1. Your statement "I am an avid fan of Halachah, going to all the home and away games" is one of the best sentences I've ever read on any blog anywhere.

2. It is instructive to watch Chazal's wording that it is tiflus to teach women Torah, from which one can (and many commentators do)infer that women learning on their own is fine.

3. The key is intention. Women and men are not equal; we're different. Women who try to blur that line, whether or not they stick to the letter of the halachic law, are not promoting Torah values. Women who are motivated by spiritual yearnings, on the other hand, should do whatever they can halachically, which is fairly broad. The litmus test tends to be how vocal they are. My guess is that very few people know that Jameel's mom could be giving the daf yomi shiur because she's interested in learning not bragging about it.

 
At 11/25/2005 9:42 AM, Blogger Masmida said...

>They can't be witness, nor judges.
i.e. they can't be compelled to give evidence b/c of assumption of prior obljation, but you accept your wife's edut at least once a month and every time you put the food she's made into your mouth

>They do not inherit if these is a male heir,
yep, a widow, is considered a creditor, therefore she gets to take before everyone else, and only once all debts have been paid do her sons inherit.

>they have no commandment to procreate,
....and yet we do anyway.

>nor an obligation to educate their kids (I know most women will consider these tasks religiously relevant, but the point is that they are not halachically mandated).
We may not have an obligation to teach but dude who was it that made sure you said all your brachot and said shma with you every night

>Marriage laws are based on property laws,
....as opposed to the laws of prayer? A contract is a contract and the basis of interpersonal relationships is a very clear understanding of mine and yours.

....and women are still not equal to men when it comes to issues like agunos, etc.
That's right, because of an absolutely tragic yet tiny minority, we should throw out gitten and risk the security of every jewish marriage out there.


[long breathe] I really do not like orthofem. Every time the feminists pick a action, like m'zumin, or davening, or learning to make an issue out of, I see another form of self-expression that I can't use anymore because it's been politically charged.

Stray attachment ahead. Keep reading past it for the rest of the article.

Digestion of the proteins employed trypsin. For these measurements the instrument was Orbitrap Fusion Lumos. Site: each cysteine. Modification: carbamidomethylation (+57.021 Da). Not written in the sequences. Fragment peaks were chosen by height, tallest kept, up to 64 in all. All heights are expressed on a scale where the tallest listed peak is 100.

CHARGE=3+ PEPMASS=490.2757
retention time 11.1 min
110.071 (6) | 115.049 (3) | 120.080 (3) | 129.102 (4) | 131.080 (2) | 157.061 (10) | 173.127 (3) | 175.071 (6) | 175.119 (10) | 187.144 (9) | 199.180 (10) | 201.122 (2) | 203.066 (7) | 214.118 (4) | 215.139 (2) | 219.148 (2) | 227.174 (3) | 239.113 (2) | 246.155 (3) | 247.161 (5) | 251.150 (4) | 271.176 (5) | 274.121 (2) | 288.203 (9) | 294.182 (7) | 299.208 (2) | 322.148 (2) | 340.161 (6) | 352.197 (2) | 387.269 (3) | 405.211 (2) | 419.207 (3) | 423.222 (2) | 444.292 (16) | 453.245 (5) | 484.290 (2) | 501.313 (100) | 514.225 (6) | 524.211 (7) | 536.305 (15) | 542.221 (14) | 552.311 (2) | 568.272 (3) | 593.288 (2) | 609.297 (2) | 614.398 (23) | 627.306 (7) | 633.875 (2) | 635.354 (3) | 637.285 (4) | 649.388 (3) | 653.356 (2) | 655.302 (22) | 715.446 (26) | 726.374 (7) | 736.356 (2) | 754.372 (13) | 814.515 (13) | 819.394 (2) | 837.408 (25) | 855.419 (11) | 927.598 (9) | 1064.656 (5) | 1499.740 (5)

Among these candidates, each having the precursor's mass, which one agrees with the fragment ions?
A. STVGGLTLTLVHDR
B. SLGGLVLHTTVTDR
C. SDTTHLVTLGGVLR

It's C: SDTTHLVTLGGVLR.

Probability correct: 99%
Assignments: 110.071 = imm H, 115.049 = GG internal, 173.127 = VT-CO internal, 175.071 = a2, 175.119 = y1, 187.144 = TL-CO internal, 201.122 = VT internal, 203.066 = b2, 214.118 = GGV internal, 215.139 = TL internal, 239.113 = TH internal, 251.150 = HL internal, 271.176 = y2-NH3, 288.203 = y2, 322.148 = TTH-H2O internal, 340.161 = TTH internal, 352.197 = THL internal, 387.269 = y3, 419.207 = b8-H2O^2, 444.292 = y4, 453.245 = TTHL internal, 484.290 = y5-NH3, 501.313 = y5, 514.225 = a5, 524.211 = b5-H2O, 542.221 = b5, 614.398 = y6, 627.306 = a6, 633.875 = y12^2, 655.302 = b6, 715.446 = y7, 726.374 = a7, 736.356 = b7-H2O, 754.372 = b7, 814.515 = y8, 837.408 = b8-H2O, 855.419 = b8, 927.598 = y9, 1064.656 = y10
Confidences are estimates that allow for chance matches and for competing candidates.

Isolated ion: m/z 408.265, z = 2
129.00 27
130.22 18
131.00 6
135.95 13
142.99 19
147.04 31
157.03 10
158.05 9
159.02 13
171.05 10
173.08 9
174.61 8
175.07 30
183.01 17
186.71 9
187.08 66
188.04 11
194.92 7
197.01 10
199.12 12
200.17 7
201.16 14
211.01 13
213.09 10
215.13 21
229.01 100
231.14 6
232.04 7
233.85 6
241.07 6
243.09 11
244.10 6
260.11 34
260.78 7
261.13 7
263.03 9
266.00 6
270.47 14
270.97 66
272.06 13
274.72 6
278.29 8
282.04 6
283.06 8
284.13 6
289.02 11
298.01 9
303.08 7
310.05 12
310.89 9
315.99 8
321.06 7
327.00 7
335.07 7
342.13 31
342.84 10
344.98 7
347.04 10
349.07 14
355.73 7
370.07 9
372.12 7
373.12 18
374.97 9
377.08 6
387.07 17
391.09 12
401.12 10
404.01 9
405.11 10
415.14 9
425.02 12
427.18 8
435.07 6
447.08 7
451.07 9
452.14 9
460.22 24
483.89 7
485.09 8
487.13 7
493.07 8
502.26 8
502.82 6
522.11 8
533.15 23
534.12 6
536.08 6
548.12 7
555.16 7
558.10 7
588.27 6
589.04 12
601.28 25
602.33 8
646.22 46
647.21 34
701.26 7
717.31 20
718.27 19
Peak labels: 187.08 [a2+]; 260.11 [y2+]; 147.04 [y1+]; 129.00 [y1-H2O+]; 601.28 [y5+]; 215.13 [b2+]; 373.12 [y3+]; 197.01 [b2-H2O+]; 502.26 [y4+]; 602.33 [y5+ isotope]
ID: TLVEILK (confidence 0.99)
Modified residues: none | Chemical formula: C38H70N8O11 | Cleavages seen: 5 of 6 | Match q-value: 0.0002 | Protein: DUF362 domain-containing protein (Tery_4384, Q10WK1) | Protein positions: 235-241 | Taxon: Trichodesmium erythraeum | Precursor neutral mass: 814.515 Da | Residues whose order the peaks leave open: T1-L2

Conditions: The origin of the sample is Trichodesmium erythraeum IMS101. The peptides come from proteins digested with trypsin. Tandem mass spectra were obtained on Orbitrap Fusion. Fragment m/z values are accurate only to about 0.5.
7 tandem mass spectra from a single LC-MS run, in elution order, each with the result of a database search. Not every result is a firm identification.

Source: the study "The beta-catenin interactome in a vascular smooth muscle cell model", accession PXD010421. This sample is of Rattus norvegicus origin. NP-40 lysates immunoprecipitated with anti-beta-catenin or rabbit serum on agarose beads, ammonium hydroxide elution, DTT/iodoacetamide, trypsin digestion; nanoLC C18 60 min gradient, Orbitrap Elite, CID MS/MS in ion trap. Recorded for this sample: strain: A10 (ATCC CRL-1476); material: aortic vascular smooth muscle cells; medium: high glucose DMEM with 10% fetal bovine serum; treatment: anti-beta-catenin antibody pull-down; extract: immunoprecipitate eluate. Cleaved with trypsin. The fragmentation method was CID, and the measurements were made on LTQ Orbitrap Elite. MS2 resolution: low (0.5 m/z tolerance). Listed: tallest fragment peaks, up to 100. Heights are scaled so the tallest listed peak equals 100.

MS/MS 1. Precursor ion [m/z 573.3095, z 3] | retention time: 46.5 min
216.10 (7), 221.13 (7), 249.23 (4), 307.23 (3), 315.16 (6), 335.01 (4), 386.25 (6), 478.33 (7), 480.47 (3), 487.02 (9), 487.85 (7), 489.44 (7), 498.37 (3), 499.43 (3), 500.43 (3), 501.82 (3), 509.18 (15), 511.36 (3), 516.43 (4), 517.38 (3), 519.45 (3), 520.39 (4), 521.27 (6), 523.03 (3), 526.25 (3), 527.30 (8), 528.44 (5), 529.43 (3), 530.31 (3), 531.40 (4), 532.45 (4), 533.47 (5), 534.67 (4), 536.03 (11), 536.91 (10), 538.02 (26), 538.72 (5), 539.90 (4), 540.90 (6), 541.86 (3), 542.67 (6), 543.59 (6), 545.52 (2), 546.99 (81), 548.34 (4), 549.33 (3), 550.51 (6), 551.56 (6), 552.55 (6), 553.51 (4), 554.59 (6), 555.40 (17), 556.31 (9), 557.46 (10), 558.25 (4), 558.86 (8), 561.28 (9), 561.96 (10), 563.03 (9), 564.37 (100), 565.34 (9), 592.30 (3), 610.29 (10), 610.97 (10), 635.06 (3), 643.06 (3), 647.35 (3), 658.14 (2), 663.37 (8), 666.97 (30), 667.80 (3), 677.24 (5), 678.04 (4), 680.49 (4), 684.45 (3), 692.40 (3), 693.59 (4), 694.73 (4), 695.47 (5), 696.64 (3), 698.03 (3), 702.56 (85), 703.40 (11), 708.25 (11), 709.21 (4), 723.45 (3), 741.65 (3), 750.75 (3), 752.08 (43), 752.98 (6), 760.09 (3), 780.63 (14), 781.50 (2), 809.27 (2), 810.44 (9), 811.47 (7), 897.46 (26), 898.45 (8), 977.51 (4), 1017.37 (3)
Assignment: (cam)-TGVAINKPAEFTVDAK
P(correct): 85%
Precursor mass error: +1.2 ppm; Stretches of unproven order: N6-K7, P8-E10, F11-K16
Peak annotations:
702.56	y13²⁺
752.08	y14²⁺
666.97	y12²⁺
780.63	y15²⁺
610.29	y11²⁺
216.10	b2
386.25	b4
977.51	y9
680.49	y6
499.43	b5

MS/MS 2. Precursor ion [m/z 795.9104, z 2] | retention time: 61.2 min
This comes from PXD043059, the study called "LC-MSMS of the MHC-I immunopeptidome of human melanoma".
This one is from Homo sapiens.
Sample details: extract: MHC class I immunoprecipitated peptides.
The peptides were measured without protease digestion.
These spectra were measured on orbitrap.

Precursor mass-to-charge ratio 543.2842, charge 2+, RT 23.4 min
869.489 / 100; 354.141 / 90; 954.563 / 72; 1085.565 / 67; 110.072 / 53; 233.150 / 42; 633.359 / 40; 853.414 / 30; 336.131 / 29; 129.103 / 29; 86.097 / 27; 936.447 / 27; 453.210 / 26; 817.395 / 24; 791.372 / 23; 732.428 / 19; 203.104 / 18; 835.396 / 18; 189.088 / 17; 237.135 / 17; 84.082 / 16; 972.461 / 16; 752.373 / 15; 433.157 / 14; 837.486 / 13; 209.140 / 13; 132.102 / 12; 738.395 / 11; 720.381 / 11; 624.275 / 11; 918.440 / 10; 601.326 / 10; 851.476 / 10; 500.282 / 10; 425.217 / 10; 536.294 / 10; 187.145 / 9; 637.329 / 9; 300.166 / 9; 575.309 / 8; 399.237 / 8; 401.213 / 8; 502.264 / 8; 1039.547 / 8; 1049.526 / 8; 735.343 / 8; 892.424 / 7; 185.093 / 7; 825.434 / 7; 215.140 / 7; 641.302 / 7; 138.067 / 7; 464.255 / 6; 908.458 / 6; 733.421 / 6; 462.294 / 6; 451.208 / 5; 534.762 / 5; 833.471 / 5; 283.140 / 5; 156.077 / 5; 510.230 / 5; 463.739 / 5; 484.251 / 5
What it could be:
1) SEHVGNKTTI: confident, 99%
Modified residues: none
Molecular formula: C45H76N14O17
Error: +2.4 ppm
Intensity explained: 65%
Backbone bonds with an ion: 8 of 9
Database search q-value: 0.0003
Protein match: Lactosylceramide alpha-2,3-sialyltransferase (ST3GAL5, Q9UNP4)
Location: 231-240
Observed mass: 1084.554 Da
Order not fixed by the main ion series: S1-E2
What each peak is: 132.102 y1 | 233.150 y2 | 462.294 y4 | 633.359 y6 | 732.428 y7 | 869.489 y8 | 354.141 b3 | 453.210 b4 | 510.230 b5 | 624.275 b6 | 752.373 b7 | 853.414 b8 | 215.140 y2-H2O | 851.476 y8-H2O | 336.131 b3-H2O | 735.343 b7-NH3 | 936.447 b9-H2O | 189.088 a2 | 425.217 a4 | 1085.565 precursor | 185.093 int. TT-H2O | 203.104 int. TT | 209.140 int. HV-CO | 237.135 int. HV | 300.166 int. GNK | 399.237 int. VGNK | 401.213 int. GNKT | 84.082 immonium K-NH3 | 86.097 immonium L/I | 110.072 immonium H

Every women who wants to become different then the classic mold of foremothers, and does it for the pure love of torah and out of desire to close closer to G-d, will succeed and be recognized as such by everyone, but if is an agenda of modernization, I have no paitence or time for such people

[congrats, if you read through the entire thing]

 
At 11/25/2005 9:59 AM, Blogger FrumGirl said...

Great blog, TRK. Ok and now for my rambling: Excuse me, ClooJew but your comment is infuriating. According to the book 'Responsa on Contemporary Jewish Women's Issues', by Rabbi Yehuda Henkin, it is clearly written that 'tiflut' no longer applies because now the talmud is in writing, whereas before it was torah shbaal peh and women take the written word seriously. I also believe the only way women and men are not equal is within the way Hashem created us. My take is, we are not equal in the way we are created but equal overall, sum of parts put together. We are in a generation where women are educated, many times surpassing our male counterparts. IF we are not equal, then we are definately superior lol. Rashi explains tiflut as meaning that women might use her learning to help her sin without being caught. This is not the case today as when anyone wants to become unobservant, they just do so. The Rambam states... "A woman who learned Torah is rewarded..." continues..."the sages commanded that a man not teach his daughter torah"... the keyword here is DAUGHTER.
Teaching his daughter meaning a child rather than teaching a grown woman. It is made clear as it states in Sotah 20a that teaching a child is considered tiflut.... A grown woman learning torah is NOT tiflut. Sheesh its amazing how far we have come, and yet have gotten nowhere.

 
At 11/26/2005 4:34 PM, Blogger Eshet Chayil said...

I might not agree with complete equality, but I do believe in the education of women. I just recently posted something similar. Gut voch Kid.

 
At 11/26/2005 4:44 PM, Blogger Littleredridinghoodie said...

This comment has been removed by a blog administrator.

 
At 11/26/2005 4:46 PM, Blogger Littleredridinghoodie said...

This comment has been removed by a blog administrator.

 
At 11/26/2005 4:50 PM, Blogger Littleredridinghoodie said...

I believe that women should be as Halachically involved as they want to be

Tehilim 80 # 13

I dream of a time when women can be halachically as involved as they would want to be

Tehilim 81 #12

Because when I put myself in women's shoes (not just prancing around the bedroom in high heels and make-up pretending to be Madonna)

Tehilim 81 #13

Which is why I ask myself - can I be an Orthofem? I fully accept Orthodoxy and Halachic process, so is my version of feminism acceptable? Or is that existential dissonance between what I dream and hope for, and what is not yet HC (Halachically Correct) too much to handle?